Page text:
Jutanugarn is ranked inside the top 25 in driving distance despite almost never hitting driver. She’s in the top 20 in greens in regulation and putting average, too.
She swept the postseason awards after a breakout, five-win season. When Jutanugarn is on, and healthy, there is no way that Ko can hang – she doesn’t have the length or the precision to go head-to-head.
This is just the beginning of Jutanugarn's takeover of the LPGA.
12. So this is telling: An American won a major and yet it was still a historically awful year for the U.S. women.
Brittany Lang took the U.S. Women’s Open, but she was one of only two Americans to find the winner’s circle in 2016. Lexi Thompson won in February but otherwise had the glaring weaknesses in her game exposed on a weekly basis.
Stacy Lewis, Paula Creamer, Morgan Pressel, Brittany Lincicome and Wie? All MIA.
It was the Americans’ worst season in the 67-year history of the tour – and there isn't much hope for the immediate future, either.
13. As we look back on 2016, here are a few personal highlights ...
- I was going to continue walking with the Patrick Reed-Rory Mcllroy Ryder Cup singles match once they made the turn, but decided against it. There was no way it would get any better, and I was right. That was the most thrilling two hours of golf I’ve ever seen, with the birdies and the eagles and the fist pumps and the “I can’t hear you!” screams and the finger wags. Two months later, the hair still raises on my neck every time they show a highlight of the eighth green.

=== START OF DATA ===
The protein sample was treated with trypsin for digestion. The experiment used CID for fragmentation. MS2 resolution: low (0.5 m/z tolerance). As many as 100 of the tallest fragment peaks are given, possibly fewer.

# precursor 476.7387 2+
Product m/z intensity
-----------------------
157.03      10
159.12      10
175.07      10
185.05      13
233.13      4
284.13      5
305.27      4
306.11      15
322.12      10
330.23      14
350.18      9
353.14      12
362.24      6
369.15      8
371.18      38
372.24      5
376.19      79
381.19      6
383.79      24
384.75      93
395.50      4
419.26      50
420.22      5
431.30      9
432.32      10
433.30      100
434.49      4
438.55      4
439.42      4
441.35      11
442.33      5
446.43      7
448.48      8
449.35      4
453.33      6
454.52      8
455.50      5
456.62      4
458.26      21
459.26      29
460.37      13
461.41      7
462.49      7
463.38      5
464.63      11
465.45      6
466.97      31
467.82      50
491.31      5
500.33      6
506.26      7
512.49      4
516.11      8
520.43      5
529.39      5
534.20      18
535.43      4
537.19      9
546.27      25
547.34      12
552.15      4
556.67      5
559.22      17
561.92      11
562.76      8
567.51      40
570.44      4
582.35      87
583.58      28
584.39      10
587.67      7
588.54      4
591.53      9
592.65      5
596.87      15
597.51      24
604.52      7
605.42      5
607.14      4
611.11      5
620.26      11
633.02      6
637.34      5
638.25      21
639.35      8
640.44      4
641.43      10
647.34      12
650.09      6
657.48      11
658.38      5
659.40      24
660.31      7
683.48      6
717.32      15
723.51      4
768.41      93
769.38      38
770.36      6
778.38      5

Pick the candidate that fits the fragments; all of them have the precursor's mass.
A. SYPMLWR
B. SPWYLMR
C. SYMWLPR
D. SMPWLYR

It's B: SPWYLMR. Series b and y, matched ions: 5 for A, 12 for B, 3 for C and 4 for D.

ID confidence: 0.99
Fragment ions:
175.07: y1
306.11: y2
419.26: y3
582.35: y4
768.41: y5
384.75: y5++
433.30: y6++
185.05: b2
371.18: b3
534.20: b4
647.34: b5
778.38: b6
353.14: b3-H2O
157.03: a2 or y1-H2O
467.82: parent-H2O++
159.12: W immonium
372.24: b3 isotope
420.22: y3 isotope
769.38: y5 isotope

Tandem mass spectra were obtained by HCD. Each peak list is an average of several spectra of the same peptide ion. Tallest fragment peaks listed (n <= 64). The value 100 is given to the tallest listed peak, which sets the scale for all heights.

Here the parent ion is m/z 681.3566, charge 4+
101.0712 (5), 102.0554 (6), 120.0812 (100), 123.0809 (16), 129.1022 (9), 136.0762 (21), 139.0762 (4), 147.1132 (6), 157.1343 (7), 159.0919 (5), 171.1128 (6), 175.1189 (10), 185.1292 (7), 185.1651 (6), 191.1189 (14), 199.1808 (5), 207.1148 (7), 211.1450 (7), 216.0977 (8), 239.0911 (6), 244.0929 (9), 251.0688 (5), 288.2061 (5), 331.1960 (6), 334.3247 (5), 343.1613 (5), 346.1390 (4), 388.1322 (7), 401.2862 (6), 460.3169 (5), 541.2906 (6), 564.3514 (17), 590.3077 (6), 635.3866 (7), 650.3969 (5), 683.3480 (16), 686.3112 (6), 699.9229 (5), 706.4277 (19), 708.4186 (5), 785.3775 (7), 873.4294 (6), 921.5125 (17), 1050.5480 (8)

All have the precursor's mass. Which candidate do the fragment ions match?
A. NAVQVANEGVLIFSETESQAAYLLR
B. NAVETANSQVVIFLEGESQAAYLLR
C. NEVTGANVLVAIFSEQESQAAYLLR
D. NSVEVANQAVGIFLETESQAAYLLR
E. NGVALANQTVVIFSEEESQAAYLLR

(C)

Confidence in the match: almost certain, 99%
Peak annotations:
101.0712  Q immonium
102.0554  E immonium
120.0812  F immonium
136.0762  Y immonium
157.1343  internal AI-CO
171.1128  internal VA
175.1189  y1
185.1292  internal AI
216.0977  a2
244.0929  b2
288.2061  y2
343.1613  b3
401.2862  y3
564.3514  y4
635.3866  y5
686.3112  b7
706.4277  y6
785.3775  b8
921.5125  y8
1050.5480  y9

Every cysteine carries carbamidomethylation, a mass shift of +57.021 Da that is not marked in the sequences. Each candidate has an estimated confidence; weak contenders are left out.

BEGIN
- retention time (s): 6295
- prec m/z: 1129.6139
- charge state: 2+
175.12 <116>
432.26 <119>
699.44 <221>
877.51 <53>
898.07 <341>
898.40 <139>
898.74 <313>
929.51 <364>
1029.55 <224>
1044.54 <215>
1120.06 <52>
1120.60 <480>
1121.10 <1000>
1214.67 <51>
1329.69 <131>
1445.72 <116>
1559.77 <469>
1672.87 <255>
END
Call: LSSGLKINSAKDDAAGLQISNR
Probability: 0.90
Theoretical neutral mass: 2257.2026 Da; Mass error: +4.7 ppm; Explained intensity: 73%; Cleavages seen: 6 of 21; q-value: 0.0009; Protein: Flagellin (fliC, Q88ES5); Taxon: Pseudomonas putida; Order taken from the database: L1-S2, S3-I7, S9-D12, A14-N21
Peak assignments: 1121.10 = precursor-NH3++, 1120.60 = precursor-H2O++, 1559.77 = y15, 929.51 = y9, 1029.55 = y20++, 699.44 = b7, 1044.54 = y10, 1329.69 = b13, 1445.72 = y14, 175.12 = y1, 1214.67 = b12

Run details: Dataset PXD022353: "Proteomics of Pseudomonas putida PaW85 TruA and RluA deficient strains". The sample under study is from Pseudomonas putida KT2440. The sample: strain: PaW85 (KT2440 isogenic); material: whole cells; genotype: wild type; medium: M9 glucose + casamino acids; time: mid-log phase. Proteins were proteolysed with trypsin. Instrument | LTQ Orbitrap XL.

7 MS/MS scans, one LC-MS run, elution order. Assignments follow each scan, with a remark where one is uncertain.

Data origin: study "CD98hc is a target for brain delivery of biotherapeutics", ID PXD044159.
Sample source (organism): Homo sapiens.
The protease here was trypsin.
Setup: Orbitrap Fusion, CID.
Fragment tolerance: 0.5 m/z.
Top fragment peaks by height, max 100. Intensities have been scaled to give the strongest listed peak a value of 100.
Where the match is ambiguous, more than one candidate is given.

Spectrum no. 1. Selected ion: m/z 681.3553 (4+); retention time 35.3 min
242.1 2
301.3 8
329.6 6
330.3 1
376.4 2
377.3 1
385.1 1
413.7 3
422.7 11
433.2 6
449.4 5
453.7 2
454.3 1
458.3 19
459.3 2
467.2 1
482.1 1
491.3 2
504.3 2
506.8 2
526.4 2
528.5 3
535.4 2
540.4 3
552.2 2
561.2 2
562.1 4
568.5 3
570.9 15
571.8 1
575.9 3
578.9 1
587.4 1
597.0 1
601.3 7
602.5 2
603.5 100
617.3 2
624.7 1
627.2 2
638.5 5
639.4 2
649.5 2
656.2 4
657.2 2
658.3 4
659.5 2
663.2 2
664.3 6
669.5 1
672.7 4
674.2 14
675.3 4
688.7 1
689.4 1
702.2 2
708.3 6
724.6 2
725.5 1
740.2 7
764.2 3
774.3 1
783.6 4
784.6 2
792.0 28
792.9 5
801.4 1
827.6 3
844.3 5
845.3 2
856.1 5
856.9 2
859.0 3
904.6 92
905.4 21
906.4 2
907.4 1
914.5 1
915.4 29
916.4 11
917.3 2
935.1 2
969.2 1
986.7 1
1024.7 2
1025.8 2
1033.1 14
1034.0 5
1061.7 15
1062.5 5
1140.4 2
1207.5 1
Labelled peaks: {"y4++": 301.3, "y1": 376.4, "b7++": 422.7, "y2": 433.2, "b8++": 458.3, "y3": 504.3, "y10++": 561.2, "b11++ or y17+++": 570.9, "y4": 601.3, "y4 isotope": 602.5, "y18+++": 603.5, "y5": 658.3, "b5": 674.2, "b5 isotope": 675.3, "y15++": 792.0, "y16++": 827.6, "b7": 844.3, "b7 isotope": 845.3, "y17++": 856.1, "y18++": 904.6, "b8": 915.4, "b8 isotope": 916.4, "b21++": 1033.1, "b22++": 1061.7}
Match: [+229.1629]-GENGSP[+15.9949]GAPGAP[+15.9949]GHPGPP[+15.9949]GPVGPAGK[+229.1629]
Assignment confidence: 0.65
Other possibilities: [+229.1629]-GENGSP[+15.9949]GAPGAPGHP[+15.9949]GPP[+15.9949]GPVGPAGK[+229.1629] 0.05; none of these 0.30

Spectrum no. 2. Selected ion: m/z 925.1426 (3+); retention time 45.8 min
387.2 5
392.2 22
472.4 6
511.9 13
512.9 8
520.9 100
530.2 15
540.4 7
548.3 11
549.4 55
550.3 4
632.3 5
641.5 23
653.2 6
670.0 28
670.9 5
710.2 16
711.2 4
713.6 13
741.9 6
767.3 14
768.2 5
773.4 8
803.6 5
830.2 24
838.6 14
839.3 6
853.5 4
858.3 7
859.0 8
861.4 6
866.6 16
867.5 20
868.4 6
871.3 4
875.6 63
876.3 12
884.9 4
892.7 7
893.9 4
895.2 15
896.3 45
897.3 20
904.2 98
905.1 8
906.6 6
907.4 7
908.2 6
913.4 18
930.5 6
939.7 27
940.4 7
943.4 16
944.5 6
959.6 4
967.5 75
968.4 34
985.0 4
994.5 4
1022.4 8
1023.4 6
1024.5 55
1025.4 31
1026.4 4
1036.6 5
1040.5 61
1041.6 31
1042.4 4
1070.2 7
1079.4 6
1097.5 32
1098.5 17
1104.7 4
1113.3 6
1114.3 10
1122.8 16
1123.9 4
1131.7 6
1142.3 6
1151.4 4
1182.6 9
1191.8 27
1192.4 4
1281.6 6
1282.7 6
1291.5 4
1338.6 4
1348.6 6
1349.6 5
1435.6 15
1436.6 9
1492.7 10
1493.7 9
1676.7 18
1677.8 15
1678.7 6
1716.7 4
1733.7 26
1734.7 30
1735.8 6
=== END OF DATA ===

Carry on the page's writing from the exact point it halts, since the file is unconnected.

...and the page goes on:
- When major Sundays are over, I usually mill around the clubhouse, looking for people who can add perspective and color to my stories. After Spieth’s collapse at the Masters, I followed Spieth and his team for the next half hour or so. Michael Greller disappeared into the caddie building. Spieth’s family and swing coach Cameron McCormick gathered near their courtesy SUV, too emotional to offer any insights on the day’s final two hours. But while everyone around him was devastated, Spieth, then just 22, was as polite and gracious as ever, slipping the green jacket on another man’s shoulders and then thoughtfully answered every tough question asked of him. Respect.
- One of the best tournaments of the year was seen by only about 500,000 viewers: The men’s and women’s NCAA Championships. The match-play portion had everything you could want as a sports fan: drama, hole-outs and clutch putts. And all on a classic design, Eugene Country Club.
The USGA should be thankful that Johnson won the U.S. Open by a comfortable margin, because Mike Davis and Co. made a “big bogey” in how they handled a ruling during the final round at Oakmont.